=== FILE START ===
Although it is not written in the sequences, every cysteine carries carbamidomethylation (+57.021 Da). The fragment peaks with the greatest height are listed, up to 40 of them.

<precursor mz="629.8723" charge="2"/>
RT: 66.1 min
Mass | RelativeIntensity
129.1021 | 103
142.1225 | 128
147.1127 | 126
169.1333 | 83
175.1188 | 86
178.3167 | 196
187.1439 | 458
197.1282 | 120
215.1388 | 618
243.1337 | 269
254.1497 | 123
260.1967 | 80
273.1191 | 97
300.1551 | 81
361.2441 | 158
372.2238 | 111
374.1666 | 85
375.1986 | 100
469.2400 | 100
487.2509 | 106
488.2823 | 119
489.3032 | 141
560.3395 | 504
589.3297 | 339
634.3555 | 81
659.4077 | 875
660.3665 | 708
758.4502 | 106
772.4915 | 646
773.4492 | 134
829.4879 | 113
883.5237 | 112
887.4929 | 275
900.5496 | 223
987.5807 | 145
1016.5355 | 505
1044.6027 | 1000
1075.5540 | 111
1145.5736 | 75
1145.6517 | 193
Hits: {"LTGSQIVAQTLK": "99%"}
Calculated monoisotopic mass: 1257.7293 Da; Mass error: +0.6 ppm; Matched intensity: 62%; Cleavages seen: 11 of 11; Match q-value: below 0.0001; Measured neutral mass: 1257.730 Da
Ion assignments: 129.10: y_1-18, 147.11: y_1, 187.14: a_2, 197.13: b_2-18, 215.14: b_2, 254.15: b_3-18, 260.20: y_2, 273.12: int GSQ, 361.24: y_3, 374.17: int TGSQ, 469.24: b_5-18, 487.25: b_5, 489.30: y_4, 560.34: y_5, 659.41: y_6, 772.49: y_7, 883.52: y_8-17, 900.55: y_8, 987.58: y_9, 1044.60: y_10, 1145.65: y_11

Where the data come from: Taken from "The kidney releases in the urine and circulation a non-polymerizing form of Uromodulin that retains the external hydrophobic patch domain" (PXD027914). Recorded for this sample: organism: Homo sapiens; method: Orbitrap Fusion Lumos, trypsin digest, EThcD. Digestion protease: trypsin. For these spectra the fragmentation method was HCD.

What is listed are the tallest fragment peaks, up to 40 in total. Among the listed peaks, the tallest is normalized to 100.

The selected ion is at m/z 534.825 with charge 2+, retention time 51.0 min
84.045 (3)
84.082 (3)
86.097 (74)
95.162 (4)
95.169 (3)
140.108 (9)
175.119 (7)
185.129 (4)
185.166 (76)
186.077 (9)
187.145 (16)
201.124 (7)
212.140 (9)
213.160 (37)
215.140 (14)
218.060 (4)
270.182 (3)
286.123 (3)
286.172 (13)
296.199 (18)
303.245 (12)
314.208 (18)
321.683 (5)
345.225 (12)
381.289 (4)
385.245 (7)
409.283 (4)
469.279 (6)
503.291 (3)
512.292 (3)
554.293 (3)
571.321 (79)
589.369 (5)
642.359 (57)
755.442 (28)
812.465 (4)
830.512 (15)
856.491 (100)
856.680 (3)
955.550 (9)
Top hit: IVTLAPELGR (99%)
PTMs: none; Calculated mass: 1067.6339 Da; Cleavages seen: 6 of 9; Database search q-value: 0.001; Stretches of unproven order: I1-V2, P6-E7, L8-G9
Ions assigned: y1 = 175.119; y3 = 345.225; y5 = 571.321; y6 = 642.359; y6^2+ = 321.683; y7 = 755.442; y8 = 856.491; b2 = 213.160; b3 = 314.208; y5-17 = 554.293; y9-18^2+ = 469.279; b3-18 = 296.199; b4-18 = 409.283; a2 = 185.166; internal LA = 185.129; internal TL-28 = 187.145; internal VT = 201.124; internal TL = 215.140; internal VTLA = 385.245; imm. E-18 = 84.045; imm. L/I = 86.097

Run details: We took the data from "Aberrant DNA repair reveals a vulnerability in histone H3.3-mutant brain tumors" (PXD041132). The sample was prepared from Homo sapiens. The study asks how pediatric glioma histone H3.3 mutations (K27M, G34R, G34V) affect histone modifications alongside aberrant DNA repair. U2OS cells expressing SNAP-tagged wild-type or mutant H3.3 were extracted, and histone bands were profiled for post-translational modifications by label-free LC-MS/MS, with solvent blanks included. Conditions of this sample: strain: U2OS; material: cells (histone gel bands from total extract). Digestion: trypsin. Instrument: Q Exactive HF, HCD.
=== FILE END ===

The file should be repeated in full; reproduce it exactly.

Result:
Although it is not written in the sequences, every cysteine carries carbamidomethylation (+57.021 Da). The fragment peaks with the greatest height are listed, up to 40 of them.

<precursor mz="629.8723" charge="2"/>
RT: 66.1 min
Mass | RelativeIntensity
129.1021 | 103
142.1225 | 128
147.1127 | 126
169.1333 | 83
175.1188 | 86
178.3167 | 196
187.1439 | 458
197.1282 | 120
215.1388 | 618
243.1337 | 269
254.1497 | 123
260.1967 | 80
273.1191 | 97
300.1551 | 81
361.2441 | 158
372.2238 | 111
374.1666 | 85
375.1986 | 100
469.2400 | 100
487.2509 | 106
488.2823 | 119
489.3032 | 141
560.3395 | 504
589.3297 | 339
634.3555 | 81
659.4077 | 875
660.3665 | 708
758.4502 | 106
772.4915 | 646
773.4492 | 134
829.4879 | 113
883.5237 | 112
887.4929 | 275
900.5496 | 223
987.5807 | 145
1016.5355 | 505
1044.6027 | 1000
1075.5540 | 111
1145.5736 | 75
1145.6517 | 193
Hits: {"LTGSQIVAQTLK": "99%"}
Calculated monoisotopic mass: 1257.7293 Da; Mass error: +0.6 ppm; Matched intensity: 62%; Cleavages seen: 11 of 11; Match q-value: below 0.0001; Measured neutral mass: 1257.730 Da
Ion assignments: 129.10: y_1-18, 147.11: y_1, 187.14: a_2, 197.13: b_2-18, 215.14: b_2, 254.15: b_3-18, 260.20: y_2, 273.12: int GSQ, 361.24: y_3, 374.17: int TGSQ, 469.24: b_5-18, 487.25: b_5, 489.30: y_4, 560.34: y_5, 659.41: y_6, 772.49: y_7, 883.52: y_8-17, 900.55: y_8, 987.58: y_9, 1044.60: y_10, 1145.65: y_11

Where the data come from: Taken from "The kidney releases in the urine and circulation a non-polymerizing form of Uromodulin that retains the external hydrophobic patch domain" (PXD027914). Recorded for this sample: organism: Homo sapiens; method: Orbitrap Fusion Lumos, trypsin digest, EThcD. Digestion protease: trypsin. For these spectra the fragmentation method was HCD.

What is listed are the tallest fragment peaks, up to 40 in total. Among the listed peaks, the tallest is normalized to 100.

The selected ion is at m/z 534.825 with charge 2+, retention time 51.0 min
84.045 (3)
84.082 (3)
86.097 (74)
95.162 (4)
95.169 (3)
140.108 (9)
175.119 (7)
185.129 (4)
185.166 (76)
186.077 (9)
187.145 (16)
201.124 (7)
212.140 (9)
213.160 (37)
215.140 (14)
218.060 (4)
270.182 (3)
286.123 (3)
286.172 (13)
296.199 (18)
303.245 (12)
314.208 (18)
321.683 (5)
345.225 (12)
381.289 (4)
385.245 (7)
409.283 (4)
469.279 (6)
503.291 (3)
512.292 (3)
554.293 (3)
571.321 (79)
589.369 (5)
642.359 (57)
755.442 (28)
812.465 (4)
830.512 (15)
856.491 (100)
856.680 (3)
955.550 (9)
Top hit: IVTLAPELGR (99%)
PTMs: none; Calculated mass: 1067.6339 Da; Cleavages seen: 6 of 9; Database search q-value: 0.001; Stretches of unproven order: I1-V2, P6-E7, L8-G9
Ions assigned: y1 = 175.119; y3 = 345.225; y5 = 571.321; y6 = 642.359; y6^2+ = 321.683; y7 = 755.442; y8 = 856.491; b2 = 213.160; b3 = 314.208; y5-17 = 554.293; y9-18^2+ = 469.279; b3-18 = 296.199; b4-18 = 409.283; a2 = 185.166; internal LA = 185.129; internal TL-28 = 187.145; internal VT = 201.124; internal TL = 215.140; internal VTLA = 385.245; imm. E-18 = 84.045; imm. L/I = 86.097

Run details: We took the data from "Aberrant DNA repair reveals a vulnerability in histone H3.3-mutant brain tumors" (PXD041132). The sample was prepared from Homo sapiens. The study asks how pediatric glioma histone H3.3 mutations (K27M, G34R, G34V) affect histone modifications alongside aberrant DNA repair. U2OS cells expressing SNAP-tagged wild-type or mutant H3.3 were extracted, and histone bands were profiled for post-translational modifications by label-free LC-MS/MS, with solvent blanks included. Conditions of this sample: strain: U2OS; material: cells (histone gel bands from total extract). Digestion: trypsin. Instrument: Q Exactive HF, HCD.